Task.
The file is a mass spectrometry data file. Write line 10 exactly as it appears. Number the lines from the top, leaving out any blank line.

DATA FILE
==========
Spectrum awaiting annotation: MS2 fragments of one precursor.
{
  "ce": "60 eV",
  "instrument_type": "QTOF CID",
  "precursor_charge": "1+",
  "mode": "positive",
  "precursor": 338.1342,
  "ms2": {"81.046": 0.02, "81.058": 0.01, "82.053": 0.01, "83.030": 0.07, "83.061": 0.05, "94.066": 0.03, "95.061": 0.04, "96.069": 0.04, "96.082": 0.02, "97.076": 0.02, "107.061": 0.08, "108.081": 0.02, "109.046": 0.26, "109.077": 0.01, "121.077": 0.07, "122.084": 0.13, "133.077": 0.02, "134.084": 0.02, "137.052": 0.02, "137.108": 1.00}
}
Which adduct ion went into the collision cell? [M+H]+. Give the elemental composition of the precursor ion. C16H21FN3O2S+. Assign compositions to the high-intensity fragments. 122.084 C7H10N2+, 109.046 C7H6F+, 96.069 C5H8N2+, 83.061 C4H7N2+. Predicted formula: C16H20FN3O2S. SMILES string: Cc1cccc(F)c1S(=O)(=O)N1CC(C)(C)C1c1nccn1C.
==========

Which adduct ion went into the collision cell? [M+H]+. Give the elemental composition of the precursor ion. C16H21FN3O2S+. Assign compositions to the high-intensity fragments. 122.084 C7H10N2+, 109.046 C7H6F+, 96.069 C5H8N2+, 83.061 C4H7N2+. Predicted formula: C16H20FN3O2S. SMILES string: Cc1cccc(F)c1S(=O)(=O)N1CC(C)(C)C1c1nccn1C.